As schools opt for online classes in times of Covid-19, UNESCO has flagged concerns of exclusion of a large number of students, mostly due to lack of access to technology.
The global education body said distance learning during the pandemic was an “imperfect substitute for classroom instruction” and urged countries to devise methods to make imparting of education more inclusive.
“Overall, the setback on learning is expected to be considerable, although its magnitude is difficult to pin down,” UNESCO’s Global Education Monitoring Report said.
It said depending on the structure of the academic year, school closures had affected their calendars, teacher training, and licensing schedules, besides examinations.
“Rethinking the future of education is all the more important following the Covid-19 pandemic, which further widened and put the spotlight on inequalities. Failure to act will hinder the progress of societies,” Audrey Azoulay, Director-General of UNESCO said.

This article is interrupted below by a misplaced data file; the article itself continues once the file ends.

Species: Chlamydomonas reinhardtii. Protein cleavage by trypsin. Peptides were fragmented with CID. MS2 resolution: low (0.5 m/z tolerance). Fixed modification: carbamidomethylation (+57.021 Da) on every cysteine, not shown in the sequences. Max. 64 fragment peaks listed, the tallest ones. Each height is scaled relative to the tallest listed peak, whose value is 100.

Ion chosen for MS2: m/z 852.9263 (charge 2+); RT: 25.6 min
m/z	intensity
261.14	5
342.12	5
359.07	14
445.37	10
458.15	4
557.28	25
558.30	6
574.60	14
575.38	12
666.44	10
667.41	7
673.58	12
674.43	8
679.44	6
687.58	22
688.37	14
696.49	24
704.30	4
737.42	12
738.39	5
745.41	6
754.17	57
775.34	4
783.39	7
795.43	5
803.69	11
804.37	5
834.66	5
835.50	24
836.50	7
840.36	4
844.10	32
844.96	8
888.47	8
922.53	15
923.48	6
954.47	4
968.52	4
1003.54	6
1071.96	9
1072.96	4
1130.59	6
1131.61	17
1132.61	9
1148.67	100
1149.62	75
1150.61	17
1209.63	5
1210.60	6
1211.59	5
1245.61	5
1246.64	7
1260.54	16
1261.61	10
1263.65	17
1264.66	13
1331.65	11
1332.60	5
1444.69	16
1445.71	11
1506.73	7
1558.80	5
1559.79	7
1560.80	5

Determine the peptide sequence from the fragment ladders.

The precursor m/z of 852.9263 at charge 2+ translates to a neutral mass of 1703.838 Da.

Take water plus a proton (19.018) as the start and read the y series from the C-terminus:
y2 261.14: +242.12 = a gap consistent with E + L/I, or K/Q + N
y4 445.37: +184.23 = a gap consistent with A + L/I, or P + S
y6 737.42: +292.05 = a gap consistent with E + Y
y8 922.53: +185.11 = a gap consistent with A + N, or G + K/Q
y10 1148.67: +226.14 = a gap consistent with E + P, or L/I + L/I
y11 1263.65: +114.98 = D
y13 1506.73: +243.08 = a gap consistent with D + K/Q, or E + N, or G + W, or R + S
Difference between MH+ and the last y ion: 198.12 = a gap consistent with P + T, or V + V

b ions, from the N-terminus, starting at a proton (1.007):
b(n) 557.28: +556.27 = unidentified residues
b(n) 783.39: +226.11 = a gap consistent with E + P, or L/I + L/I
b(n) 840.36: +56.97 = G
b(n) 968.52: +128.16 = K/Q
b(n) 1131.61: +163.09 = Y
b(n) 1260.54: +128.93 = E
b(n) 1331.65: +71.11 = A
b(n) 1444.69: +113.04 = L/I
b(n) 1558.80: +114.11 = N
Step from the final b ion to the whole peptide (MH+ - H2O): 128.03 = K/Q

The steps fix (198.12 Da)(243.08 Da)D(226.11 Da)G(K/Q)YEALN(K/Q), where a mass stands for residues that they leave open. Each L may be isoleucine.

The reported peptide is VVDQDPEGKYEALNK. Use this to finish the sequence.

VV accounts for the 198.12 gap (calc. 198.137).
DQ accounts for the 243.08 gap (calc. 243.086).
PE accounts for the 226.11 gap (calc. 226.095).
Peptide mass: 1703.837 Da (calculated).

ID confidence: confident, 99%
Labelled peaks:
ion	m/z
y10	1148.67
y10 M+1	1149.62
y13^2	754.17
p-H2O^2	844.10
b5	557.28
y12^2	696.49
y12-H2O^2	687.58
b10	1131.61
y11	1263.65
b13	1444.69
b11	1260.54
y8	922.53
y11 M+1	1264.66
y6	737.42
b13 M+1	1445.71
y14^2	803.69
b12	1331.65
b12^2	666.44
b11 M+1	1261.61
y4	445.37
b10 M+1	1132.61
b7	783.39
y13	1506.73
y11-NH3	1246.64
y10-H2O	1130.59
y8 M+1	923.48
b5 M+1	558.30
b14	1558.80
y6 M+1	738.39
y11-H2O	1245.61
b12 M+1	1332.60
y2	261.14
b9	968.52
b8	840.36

The report said the Covid-19 crisis has shown that the issue was not just about technical solutions to tackle the digital divide.
“Although distance learning has captured many headlines, only a minority of countries have the basic infrastructure to focus on the pedagogical challenges of online approaches to teaching and learning. Most children and youth have suffered a short-term direct, but hopefully temporary, loss of learning,” it said.
“Many low and middle-income countries have not been able to support learners at risk of exclusion during the Covid-19 pandemic. Governments need to take a close look at the inclusion challenges to rebuild education systems that are better and accessible to all learners,” the report said.
According to the UNESCO estimates, over 154 crore students are severely impacted by the closure of educational institutions across the world amid the Covid-19 outbreak, owing to which girls will be the worst hit as it will lead to increased dropout rates and further entrench gender gaps in education.